DeFore and his partner Jason Vines, who works out of Stratacomm's Detroit office, were perfectly positioned to bring SUVOA into the spotlight last summer. Vines, a former vice president for communications at Ford, also oversaw public relations for Andrew Card, now George Bush's chief of staff, back when Card was president of the American Automobile Manufacturers Association. Until last year, DeFore handled communications for the Coalition for Vehicle Choice, a short-lived lobbying group run out of Stratacomm's D.C. office, which was set up by automakers and related interests to fight Congress' attempts to raise federal fuel-economy standards. All three major domestic automakers--Ford Motor Company, General Motors, and DaimlerChrysler--as well as the industry's two trade associations, the Alliance of Automobile Manufacturers and the National Automobile Dealers Association, are current of former Stratacomm clients.
At least one member of the current association, however, entered the debate as an actual SUV owner defending his personal vehicular preferences: Bill Brouse, a 69-year-old retired business executive and SUV owner from Menomonee Falls, Wis., who founded the group to "provide a voice on behalf of the SUV." Brouse started the organization using only his pension money but late last year called Vines to ask for help funding and publicizing his project. It was a good fit--Stratacomm's clients rely on sales of SUVs for a major portion of their profits but, at that point, had been slow to fashion an effective response to the continued criticism of their most successful products--and the firm gladly took over Brouse's association. (Brouse remains on board as a "consultant.")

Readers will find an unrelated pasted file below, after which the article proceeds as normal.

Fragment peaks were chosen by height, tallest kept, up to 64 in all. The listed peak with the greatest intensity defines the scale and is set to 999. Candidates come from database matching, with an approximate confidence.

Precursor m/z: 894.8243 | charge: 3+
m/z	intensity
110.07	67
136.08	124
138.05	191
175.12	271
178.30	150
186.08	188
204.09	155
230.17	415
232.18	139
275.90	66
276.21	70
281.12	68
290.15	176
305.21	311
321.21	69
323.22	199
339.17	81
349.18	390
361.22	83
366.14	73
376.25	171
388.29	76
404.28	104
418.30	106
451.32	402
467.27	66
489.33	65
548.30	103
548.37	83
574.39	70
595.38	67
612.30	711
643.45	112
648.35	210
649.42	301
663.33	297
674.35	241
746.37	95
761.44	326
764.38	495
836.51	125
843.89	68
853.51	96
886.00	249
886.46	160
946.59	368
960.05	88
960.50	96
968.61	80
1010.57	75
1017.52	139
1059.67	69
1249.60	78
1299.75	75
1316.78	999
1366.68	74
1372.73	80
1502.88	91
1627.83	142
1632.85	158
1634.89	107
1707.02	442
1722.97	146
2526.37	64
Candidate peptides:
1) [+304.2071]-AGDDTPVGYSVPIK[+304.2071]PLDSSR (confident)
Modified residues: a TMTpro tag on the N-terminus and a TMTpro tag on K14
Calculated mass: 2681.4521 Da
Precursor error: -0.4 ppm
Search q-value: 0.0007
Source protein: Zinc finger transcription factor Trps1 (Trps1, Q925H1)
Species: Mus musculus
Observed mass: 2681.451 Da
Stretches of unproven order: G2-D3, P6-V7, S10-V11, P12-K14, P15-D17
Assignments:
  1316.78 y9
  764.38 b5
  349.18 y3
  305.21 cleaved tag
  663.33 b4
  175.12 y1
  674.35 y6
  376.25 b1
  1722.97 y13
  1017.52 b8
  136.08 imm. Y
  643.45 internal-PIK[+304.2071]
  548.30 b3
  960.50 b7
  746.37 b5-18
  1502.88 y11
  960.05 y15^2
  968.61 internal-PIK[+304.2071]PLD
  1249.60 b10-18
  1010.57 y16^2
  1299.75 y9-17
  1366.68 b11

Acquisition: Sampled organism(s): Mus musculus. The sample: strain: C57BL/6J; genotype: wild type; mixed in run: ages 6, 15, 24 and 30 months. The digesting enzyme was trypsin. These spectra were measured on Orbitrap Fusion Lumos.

One of Vine's and DeFore's favorite themes--one that dovetails nicely with the group's P.R. narrative of underdog SUV owners battling the powers-that-be--revolves around the anti-SUV "misinformation" and "bias" of the mainstream media. For my benefit, DeFore read aloud the opening paragraph of a page-one story from that day's USA Today, which reported that, 'A former Miss America probably will not be charged after the SUV she was driving struck and killed a mother of four ..." In case I didn't get it, Vines pointed out the gratuitous use, in a negative context, of the word "SUV," instead of a more neutral alternative like "vehicle." DeFore's assistant, who had joined us in the conference room, shook her head ruefully at the injustice of it all.